That's because there were a few spots where the AT&T network wasn't just fast -- it was blazingly fast, with a peak throughput of over 40Mbps. I'll discuss more details on the strengths and weaknesses of each network later. First, let's take a look at the technology.
AT&T's new network is based on the same Long Term Evolution protocol that Verizon's 4G network uses. As the latest upgrade of the Global System for Mobile Communications (GSM), LTE has a theoretical top speed of over 100Mbps.
At the moment, both AT&T and Verizon take advantage of the 700MHz spectrum band that was used for analog TV broadcasts prior to 2008, when it was auctioned off by the FCC. As its LTE rollout proceeds in other cities, AT&T plans to use the 1.7GHz and 2.1GHz bands as well, according to a company representative.
So far, AT&T has set up its 4G LTE service in 28 major metropolitan areas, from Boston to San Diego. By comparison, Verizon, which has a year's head start, offers LTE service in nearly 200 cities -- some as small as Dover, Del. -- as well as in 122 airports.
Neither network has much in the way of LTE service in rural areas such as the upper Midwest and plains states, although Verizon recently added Duluth, Minn., to its list. Look for both networks to continue to broaden their reach, but don't expect 4G service in places like West Texas that haven't even gotten 3G service yet.
In the New York metropolitan area, Verizon's network reaches beyond the five boroughs into parts of New Jersey and Connecticut, while AT&T's LTE network is restricted to New York City. In fact, my office, which is a couple of miles north of the city border, sometimes has access to AT&T's LTE service and other times does not.
To see how these two mobile networks stack up, I ventured in and around New York City for three weeks in January and early February. I had with me two Androidsmartphones -- an LG Nitro and a Motorola Droid Razr -- which I used to gauge the AT&T and Verizon LTE networks, respectively.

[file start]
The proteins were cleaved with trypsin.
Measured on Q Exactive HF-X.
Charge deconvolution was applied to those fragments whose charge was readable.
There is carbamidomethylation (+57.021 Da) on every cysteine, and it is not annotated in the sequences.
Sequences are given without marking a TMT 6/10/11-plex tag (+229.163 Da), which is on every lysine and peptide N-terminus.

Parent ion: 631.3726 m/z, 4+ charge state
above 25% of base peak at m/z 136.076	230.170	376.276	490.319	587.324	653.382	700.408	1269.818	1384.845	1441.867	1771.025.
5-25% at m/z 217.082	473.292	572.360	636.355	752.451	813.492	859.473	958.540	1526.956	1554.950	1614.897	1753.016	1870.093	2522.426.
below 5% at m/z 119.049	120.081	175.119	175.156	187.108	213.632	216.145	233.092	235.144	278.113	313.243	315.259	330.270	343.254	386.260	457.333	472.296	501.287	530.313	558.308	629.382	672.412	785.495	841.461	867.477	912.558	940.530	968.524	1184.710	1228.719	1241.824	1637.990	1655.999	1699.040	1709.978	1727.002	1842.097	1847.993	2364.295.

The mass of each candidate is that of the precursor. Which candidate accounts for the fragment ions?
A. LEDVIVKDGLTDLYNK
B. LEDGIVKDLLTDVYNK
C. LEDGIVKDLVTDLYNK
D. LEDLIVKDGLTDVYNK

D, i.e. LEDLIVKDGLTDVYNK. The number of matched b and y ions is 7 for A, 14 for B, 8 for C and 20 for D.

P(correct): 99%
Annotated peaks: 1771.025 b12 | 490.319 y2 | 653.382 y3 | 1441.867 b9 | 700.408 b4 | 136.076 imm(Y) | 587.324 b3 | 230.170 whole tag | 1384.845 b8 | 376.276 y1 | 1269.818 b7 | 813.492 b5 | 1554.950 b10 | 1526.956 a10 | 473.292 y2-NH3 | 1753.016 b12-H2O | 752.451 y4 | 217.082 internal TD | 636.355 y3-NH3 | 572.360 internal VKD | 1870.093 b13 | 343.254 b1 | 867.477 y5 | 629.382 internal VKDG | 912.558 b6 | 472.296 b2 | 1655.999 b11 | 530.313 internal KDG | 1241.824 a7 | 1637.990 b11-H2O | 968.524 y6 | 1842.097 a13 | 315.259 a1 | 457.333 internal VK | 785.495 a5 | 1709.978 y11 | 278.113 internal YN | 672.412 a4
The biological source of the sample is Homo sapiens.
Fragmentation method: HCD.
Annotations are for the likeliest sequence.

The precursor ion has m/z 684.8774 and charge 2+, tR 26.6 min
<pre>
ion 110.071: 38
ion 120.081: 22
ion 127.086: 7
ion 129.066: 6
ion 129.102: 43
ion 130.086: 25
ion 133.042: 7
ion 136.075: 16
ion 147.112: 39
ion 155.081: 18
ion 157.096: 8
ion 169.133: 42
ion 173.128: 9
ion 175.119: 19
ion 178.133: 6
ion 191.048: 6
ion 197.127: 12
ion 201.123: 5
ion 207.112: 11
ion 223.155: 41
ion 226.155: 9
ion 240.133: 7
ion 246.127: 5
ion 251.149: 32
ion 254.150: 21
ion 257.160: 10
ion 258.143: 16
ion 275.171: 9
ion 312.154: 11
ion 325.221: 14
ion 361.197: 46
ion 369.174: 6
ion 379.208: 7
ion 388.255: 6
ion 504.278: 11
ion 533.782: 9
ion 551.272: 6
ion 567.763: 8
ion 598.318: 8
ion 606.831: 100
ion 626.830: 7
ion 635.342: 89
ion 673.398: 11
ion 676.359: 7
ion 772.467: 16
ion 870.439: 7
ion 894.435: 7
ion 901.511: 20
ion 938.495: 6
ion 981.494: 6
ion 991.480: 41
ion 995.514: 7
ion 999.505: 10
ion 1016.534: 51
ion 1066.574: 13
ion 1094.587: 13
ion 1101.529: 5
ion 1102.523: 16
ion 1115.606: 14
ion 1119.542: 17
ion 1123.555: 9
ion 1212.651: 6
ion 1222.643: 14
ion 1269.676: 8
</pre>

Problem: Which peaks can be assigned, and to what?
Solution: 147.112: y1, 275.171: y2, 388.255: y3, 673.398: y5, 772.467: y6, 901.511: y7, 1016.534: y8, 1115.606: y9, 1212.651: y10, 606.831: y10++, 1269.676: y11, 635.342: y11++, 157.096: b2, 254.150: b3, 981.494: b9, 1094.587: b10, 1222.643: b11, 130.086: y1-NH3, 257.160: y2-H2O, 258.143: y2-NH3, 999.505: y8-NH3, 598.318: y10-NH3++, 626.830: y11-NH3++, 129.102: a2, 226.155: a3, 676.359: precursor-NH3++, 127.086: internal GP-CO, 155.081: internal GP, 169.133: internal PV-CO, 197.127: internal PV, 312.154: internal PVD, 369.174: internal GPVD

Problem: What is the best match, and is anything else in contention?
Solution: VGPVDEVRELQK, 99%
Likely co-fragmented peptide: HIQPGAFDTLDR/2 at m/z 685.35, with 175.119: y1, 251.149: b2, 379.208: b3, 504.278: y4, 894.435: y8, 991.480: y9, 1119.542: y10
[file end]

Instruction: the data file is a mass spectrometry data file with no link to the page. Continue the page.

While Verizon was outfitting its cell towers with 4G LTE equipment in 2010 and 2011, AT&T was upgrading its 3G HSPA network to work with evolved high-speed packet access (HSPA+) technology, which brought a speed boost to much of its existing data network.
Like T-Mobile, AT&T refers to its HSPA+ service as 4G, but its theoretical peak download speed of 84Mbps falls short of LTE's 100Mbps theoretical peak. What's more, HSPA+ enhances networks originally built for voice traffic, while LTE networks are built especially for data traffic. Thus, HSPA+ is regarded by many industry watchers (including me) as more akin to 3.5G technology than 4G.
Now AT&T is rolling out its own LTE network, which in my book can more legitimately be called 4G. The problem is that AT&T is still calling its HSPA+ service 4G in ads and in icons on HSPA+ phones. The new service is called 4G LTE -- a difference that may not be obvious to consumers.
To do this, I first loaded Ookla's Speedtest.net app on each phone. At eight separate locations, I took readings for download and upload speeds as well as latency. To eliminate variations due to Internet bottlenecks, I took simultaneous, side-by-side readings for each network. After noting the highs and lows, I averaged all the results.
In some places, AT&T's brand new 4G LTE network was remarkably fast -- for instance, it hit a scorching peak speed of 42.8Mbps in the Wall Street area. That's nearly 50% faster than Verizon's top speed of 28.2Mbps and more than five times what I typically see from a wired cable modem in my office.
Granted, that was in just one location, and AT&T's LTE network struggled in other places, such as 79th Street and West End Avenue, where throughput was only 250Kbps -- about one-tenth the speed you'd expect from a 3G connection. It's clear that AT&T needs to build out its network more fully and work on delivering consistent bandwidth. In contrast, Verizon's slowest download reading was 8.4Mbps, showing how mature and dependable its network has become over the past year.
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